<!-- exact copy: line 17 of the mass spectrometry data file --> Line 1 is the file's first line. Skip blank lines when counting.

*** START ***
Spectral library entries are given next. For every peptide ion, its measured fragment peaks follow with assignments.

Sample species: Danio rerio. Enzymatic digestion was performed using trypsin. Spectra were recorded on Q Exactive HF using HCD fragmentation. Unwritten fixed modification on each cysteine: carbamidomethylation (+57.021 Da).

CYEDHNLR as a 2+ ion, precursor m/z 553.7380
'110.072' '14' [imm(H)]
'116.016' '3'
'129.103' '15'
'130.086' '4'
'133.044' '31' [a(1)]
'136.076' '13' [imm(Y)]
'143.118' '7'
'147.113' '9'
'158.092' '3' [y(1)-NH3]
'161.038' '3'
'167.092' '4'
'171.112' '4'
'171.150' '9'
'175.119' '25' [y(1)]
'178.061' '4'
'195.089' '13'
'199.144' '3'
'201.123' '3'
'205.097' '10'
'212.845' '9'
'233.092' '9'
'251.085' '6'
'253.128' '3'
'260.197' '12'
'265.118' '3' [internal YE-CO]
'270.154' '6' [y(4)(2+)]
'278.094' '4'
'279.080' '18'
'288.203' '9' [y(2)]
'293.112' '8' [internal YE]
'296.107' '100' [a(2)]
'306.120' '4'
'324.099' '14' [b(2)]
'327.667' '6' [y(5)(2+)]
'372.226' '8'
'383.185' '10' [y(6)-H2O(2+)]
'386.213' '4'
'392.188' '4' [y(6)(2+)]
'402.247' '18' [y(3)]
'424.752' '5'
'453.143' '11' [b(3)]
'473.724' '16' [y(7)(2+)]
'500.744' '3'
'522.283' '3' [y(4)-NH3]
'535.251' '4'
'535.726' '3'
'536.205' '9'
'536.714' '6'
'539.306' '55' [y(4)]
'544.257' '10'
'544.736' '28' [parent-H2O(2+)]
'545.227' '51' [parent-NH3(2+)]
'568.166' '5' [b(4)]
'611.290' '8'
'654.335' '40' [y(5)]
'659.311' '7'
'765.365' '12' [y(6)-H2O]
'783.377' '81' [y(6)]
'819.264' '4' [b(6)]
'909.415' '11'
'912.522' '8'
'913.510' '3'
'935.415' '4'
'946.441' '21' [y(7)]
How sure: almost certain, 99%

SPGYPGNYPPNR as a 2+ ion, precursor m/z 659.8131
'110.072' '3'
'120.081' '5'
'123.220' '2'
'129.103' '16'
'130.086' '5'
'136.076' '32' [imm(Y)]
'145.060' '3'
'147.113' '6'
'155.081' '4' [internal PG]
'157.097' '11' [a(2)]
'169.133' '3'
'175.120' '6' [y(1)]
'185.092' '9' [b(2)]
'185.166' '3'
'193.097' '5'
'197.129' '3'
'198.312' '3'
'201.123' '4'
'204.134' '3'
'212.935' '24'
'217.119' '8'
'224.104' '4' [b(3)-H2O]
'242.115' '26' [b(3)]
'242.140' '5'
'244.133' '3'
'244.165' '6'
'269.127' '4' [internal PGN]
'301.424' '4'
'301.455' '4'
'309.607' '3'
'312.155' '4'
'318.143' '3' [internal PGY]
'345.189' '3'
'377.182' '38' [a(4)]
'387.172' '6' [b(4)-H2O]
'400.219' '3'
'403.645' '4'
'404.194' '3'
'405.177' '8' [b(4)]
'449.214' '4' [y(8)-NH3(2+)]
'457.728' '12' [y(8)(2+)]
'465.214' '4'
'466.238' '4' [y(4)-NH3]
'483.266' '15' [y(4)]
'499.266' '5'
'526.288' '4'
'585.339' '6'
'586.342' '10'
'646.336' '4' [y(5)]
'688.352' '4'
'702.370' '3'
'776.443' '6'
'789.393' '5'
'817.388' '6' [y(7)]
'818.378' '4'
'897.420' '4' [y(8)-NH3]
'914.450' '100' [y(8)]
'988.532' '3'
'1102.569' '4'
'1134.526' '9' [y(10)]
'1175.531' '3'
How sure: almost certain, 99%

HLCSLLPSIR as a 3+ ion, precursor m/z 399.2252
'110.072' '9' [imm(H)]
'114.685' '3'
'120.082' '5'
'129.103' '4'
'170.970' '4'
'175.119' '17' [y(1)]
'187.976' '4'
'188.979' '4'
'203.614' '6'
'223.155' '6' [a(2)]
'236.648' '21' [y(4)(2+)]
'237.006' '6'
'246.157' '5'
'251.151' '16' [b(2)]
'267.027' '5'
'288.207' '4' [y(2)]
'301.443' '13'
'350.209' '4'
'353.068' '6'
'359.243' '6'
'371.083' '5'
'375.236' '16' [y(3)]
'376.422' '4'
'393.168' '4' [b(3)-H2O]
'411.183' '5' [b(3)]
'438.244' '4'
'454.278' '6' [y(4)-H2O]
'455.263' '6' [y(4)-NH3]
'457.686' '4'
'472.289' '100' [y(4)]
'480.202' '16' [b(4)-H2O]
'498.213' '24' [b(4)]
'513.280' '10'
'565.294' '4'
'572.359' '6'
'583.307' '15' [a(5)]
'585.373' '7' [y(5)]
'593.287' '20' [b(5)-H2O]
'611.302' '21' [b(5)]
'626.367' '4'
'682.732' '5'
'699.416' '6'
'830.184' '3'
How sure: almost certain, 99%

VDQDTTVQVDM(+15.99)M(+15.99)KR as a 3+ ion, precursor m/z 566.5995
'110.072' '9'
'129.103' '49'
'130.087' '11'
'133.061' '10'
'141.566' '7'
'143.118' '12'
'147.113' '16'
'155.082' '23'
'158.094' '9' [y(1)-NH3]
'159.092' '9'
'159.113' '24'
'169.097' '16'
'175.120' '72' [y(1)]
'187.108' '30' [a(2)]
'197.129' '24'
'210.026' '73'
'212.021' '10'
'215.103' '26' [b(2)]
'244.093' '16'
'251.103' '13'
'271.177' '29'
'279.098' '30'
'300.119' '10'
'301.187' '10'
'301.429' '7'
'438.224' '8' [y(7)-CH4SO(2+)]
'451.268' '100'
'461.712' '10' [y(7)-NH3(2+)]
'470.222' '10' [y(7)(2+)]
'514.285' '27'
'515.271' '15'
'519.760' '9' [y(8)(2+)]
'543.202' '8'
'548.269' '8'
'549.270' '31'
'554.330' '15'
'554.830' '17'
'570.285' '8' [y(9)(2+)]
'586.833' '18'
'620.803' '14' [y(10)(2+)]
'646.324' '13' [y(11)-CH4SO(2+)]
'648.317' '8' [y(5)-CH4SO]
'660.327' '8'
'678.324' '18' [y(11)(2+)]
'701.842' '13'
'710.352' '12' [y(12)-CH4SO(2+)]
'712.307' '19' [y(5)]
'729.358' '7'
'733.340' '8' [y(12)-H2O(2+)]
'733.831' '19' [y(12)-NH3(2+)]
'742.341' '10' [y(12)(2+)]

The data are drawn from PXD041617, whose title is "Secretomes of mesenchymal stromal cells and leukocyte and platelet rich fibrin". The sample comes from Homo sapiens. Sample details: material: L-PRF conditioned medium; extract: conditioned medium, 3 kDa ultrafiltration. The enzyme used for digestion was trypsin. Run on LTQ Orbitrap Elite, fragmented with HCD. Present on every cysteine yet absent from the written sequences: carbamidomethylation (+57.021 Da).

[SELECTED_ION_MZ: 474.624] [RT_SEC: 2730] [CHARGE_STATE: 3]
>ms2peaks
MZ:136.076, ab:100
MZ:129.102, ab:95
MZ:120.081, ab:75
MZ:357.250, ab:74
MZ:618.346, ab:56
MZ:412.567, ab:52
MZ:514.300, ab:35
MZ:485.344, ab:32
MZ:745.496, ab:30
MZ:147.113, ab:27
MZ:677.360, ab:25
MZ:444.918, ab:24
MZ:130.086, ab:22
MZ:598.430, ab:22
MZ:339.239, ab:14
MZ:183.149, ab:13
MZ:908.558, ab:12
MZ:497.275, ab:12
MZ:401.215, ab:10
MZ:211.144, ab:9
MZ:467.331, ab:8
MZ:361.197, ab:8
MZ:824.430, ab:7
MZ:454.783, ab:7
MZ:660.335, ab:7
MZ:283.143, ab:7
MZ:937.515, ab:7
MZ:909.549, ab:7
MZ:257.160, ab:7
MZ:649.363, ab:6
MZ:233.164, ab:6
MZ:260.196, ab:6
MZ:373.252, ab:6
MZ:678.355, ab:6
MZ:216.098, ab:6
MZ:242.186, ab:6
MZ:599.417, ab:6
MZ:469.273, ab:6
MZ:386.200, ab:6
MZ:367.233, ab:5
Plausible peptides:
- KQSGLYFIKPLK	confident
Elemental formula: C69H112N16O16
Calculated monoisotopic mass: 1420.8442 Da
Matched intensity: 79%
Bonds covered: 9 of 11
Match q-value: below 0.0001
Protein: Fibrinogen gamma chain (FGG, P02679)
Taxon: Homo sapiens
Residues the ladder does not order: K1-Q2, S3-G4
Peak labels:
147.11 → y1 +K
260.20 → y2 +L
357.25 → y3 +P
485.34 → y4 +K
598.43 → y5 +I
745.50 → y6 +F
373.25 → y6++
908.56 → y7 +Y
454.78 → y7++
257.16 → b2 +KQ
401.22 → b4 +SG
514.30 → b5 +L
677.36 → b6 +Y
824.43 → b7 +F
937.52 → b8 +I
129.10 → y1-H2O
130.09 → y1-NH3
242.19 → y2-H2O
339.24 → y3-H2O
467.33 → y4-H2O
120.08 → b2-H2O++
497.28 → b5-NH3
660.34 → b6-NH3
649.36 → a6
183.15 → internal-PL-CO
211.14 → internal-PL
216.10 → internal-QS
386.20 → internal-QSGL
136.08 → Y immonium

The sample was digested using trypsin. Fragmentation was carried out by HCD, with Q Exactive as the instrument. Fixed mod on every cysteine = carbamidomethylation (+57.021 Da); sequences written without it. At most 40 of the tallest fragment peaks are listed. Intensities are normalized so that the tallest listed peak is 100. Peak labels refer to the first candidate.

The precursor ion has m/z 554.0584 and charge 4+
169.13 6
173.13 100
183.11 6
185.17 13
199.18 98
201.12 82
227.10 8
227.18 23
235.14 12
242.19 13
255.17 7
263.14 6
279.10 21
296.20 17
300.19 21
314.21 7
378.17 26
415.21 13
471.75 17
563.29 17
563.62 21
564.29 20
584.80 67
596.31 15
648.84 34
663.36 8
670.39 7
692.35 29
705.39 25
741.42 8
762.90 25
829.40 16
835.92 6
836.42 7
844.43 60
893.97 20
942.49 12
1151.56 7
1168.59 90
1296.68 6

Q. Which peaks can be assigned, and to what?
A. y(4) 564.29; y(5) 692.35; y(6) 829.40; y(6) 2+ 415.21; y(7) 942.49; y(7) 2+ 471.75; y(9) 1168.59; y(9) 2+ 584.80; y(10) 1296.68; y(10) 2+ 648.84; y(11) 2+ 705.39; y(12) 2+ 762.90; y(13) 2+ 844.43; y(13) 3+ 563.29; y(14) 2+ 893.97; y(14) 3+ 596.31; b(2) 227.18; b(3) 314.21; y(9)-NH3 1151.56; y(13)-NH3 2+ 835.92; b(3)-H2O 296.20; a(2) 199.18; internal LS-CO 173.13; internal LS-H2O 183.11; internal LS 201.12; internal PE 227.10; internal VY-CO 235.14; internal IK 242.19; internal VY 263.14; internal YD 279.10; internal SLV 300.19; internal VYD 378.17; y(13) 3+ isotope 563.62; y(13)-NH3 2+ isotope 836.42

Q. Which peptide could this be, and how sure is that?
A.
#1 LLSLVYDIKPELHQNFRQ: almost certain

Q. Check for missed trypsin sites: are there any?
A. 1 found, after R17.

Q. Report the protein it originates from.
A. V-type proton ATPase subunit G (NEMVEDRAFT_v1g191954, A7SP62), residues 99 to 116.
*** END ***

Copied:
'175.119' '25' [y(1)]